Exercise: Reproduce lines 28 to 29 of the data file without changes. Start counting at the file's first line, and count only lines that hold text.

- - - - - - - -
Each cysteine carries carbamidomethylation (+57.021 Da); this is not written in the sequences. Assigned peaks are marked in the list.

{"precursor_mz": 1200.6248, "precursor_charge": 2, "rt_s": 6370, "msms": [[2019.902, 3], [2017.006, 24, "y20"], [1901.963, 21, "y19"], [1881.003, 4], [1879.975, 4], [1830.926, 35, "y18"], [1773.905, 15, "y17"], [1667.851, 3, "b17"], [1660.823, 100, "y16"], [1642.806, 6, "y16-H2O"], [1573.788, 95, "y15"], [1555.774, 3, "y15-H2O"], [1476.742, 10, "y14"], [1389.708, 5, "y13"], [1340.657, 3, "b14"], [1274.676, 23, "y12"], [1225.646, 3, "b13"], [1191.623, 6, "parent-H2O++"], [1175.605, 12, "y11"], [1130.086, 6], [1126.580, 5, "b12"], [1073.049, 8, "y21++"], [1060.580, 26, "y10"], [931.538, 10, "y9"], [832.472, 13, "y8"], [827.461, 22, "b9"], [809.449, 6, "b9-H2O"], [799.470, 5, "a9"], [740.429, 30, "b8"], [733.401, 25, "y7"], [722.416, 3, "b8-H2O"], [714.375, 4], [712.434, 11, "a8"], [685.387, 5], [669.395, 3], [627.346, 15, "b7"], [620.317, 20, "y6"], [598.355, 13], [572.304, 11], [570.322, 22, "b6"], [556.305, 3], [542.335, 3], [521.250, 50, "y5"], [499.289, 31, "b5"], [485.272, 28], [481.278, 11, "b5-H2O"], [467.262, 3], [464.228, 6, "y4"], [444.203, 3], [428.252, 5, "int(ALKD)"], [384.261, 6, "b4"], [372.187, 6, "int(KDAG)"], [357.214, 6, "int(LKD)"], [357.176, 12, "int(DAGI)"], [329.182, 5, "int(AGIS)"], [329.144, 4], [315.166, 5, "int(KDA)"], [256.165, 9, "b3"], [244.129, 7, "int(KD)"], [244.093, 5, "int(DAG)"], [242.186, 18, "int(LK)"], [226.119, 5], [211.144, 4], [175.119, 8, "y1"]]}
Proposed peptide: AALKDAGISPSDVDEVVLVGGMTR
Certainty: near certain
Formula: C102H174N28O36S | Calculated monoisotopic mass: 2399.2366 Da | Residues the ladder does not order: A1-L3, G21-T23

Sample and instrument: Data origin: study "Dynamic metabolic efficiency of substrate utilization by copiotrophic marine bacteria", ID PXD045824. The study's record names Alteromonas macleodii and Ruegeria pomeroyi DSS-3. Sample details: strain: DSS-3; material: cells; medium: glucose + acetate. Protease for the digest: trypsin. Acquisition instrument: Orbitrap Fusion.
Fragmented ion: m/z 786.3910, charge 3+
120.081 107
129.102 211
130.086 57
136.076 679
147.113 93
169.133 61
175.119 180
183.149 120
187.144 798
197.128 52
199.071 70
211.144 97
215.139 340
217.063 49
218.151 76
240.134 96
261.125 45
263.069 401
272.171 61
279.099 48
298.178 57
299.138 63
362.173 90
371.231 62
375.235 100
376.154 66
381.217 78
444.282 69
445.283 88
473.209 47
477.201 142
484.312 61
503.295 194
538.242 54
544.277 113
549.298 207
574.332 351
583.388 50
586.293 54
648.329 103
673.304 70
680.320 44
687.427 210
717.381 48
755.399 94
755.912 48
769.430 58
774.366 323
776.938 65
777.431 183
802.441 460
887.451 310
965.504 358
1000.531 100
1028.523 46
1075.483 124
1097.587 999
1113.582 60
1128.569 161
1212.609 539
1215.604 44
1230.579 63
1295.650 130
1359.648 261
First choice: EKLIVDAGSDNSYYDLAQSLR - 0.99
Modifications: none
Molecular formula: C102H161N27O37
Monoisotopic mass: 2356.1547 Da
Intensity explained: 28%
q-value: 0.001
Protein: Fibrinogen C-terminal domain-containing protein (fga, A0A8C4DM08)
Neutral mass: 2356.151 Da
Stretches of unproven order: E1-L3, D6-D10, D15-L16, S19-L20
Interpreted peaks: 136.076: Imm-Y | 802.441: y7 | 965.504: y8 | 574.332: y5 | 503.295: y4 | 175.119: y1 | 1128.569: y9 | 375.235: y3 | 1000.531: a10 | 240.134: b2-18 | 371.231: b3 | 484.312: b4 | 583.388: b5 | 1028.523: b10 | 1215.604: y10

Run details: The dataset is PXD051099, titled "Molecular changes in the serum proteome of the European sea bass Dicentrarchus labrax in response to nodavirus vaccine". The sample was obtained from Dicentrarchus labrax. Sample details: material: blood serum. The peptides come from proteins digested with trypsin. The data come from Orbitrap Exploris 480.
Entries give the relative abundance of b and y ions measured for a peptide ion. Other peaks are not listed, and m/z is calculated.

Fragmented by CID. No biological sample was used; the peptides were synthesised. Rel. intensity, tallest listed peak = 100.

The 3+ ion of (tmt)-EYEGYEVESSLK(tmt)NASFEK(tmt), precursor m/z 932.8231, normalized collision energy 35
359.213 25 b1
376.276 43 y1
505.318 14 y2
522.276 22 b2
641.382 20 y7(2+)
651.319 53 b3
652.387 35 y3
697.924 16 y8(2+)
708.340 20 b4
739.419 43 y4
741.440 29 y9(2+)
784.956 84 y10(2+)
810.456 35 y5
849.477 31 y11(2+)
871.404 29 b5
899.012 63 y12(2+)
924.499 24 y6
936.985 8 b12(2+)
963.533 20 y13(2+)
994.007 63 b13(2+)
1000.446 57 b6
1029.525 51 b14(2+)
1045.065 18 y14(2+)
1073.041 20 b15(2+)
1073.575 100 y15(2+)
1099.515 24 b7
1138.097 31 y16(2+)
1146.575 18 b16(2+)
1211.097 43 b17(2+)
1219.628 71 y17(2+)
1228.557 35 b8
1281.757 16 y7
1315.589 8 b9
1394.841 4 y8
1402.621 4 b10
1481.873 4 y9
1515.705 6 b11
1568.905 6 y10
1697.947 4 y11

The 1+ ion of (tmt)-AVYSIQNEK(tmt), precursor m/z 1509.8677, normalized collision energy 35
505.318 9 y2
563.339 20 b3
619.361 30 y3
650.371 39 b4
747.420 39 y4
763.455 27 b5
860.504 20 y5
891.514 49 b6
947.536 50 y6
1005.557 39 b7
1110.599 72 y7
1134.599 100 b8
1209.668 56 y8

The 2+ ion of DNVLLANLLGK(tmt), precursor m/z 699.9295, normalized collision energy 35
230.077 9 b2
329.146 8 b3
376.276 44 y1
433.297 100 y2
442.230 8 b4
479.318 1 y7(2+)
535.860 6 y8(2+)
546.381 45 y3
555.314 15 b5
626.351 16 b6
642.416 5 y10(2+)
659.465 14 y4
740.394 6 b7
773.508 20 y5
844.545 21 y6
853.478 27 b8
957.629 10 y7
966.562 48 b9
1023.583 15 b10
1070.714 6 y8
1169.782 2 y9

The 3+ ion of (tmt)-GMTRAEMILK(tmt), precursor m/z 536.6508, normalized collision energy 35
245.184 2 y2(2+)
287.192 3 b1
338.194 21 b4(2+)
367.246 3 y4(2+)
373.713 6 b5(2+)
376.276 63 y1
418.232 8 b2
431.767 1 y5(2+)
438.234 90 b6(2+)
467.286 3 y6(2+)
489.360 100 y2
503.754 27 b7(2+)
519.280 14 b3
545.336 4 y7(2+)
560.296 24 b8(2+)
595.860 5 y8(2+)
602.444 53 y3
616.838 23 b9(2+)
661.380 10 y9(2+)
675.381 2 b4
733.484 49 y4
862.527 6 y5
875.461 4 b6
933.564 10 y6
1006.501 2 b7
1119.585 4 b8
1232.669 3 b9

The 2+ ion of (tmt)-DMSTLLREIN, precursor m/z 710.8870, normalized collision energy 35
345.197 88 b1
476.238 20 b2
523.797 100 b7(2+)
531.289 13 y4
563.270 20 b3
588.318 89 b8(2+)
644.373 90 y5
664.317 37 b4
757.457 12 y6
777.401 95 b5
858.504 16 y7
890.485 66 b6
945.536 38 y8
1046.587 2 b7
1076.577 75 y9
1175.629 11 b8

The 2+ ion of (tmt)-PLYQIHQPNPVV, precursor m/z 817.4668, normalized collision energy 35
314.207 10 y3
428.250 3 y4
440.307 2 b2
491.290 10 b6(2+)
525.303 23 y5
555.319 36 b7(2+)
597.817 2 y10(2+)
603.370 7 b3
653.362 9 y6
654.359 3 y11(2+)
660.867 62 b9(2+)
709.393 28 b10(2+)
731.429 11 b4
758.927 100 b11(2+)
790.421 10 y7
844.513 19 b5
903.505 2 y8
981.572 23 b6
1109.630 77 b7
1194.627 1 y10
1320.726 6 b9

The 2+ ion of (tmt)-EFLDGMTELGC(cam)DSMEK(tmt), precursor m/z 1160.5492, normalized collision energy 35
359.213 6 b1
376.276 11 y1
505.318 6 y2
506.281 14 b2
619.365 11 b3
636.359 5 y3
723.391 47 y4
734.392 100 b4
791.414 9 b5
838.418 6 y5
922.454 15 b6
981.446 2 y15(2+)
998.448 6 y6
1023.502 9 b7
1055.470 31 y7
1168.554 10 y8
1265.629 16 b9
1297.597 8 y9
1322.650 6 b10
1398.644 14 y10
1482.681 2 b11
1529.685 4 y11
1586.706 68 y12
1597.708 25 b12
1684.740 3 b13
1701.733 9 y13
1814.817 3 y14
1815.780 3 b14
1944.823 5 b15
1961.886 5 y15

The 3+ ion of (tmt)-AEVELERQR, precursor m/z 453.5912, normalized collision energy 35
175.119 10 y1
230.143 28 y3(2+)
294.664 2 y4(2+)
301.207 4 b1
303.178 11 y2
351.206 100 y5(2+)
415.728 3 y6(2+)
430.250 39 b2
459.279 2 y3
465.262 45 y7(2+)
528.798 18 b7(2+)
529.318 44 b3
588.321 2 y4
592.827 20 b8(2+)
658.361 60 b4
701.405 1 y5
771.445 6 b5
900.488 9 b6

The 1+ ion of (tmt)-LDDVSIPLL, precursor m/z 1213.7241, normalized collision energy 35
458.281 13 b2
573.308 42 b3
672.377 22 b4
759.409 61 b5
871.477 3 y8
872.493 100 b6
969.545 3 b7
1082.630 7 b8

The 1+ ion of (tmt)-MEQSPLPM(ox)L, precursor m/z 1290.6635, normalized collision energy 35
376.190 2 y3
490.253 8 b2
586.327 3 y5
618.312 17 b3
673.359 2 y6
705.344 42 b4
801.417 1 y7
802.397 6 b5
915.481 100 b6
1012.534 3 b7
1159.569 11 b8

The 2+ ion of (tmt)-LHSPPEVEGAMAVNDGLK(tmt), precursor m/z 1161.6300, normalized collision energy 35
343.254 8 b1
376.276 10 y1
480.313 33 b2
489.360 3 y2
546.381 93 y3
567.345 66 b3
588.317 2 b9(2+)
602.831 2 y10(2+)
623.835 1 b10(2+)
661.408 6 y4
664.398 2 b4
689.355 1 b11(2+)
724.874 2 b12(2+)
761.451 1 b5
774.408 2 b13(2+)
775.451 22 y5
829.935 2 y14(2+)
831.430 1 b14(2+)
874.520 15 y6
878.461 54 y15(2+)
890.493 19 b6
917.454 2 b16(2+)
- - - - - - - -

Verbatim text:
298.178 57
299.138 63